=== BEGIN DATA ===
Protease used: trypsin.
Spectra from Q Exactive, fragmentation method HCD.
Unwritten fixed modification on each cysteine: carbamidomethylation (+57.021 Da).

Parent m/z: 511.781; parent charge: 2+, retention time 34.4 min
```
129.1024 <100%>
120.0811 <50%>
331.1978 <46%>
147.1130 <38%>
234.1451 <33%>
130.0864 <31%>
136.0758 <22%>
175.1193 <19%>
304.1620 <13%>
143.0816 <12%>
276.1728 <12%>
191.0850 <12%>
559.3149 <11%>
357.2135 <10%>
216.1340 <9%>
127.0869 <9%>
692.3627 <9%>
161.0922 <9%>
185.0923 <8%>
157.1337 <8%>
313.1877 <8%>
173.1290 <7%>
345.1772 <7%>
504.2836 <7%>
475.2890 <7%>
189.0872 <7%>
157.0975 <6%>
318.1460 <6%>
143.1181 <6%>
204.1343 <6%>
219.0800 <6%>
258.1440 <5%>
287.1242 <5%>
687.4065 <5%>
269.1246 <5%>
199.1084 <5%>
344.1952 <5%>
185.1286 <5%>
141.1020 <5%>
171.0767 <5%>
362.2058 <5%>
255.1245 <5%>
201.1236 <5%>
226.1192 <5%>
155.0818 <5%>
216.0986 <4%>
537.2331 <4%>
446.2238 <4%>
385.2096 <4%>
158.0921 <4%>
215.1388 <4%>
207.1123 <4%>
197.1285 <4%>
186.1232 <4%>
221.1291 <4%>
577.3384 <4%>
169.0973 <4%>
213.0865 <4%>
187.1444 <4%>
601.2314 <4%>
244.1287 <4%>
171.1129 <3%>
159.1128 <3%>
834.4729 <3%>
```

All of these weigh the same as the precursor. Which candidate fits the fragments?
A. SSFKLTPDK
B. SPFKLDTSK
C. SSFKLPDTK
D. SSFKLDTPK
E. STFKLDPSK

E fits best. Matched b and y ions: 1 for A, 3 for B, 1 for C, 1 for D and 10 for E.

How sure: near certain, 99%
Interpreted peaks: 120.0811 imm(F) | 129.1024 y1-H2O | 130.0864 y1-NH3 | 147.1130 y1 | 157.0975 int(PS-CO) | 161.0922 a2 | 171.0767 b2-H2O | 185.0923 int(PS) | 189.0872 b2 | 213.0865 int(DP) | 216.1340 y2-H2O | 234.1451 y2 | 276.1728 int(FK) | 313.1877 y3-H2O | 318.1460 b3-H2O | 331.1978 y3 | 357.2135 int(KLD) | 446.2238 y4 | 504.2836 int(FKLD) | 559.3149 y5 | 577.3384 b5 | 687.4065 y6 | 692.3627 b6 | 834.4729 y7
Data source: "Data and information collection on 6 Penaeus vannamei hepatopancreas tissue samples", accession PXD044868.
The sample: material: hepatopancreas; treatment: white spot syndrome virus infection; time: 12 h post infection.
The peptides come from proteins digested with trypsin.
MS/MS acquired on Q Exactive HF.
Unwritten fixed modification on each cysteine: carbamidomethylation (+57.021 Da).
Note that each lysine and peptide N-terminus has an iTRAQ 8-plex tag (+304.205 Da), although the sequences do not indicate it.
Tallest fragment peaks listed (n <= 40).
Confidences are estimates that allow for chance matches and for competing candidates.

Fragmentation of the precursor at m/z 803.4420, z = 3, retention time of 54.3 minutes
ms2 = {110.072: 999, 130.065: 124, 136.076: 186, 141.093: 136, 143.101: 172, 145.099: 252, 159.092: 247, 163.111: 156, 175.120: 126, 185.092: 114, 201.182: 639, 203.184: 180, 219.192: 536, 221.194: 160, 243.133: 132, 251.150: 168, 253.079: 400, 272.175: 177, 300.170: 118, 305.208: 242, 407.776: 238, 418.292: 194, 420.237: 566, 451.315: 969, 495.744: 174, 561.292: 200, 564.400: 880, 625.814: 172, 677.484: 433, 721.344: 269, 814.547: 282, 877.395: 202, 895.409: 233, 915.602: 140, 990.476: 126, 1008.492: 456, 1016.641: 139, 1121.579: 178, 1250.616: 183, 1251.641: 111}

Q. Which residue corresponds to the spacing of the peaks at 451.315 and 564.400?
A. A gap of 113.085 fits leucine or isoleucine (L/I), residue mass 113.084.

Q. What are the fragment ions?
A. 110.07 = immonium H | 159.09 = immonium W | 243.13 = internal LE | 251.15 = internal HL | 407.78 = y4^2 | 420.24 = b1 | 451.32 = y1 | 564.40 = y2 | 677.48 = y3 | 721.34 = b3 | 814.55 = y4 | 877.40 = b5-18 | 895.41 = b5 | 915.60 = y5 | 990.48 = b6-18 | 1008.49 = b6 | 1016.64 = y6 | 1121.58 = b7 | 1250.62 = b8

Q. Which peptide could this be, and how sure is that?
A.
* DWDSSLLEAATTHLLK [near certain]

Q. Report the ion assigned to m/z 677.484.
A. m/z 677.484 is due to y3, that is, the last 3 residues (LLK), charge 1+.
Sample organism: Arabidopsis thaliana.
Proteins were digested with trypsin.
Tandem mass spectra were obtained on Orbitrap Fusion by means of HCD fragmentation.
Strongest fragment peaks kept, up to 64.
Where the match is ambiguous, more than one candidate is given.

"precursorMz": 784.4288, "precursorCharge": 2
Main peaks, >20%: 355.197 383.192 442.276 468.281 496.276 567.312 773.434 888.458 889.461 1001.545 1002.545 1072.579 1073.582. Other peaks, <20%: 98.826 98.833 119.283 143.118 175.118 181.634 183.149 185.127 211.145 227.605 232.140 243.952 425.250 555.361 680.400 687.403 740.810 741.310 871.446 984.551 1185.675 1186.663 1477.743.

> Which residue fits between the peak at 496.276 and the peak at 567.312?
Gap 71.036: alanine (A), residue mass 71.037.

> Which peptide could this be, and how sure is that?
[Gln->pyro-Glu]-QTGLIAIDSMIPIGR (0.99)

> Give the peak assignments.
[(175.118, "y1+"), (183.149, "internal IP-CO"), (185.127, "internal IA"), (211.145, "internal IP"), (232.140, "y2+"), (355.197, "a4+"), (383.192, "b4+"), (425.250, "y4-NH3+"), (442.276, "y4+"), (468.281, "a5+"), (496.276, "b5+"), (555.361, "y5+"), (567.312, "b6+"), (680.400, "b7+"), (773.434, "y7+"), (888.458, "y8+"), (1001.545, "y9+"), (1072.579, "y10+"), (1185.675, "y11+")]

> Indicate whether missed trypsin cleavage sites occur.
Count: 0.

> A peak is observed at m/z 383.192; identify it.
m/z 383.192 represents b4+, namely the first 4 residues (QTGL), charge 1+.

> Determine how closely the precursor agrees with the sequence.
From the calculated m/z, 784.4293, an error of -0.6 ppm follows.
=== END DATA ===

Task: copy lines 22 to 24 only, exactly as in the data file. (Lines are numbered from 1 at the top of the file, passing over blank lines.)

692.3627 <9%>
161.0922 <9%>
185.0923 <8%>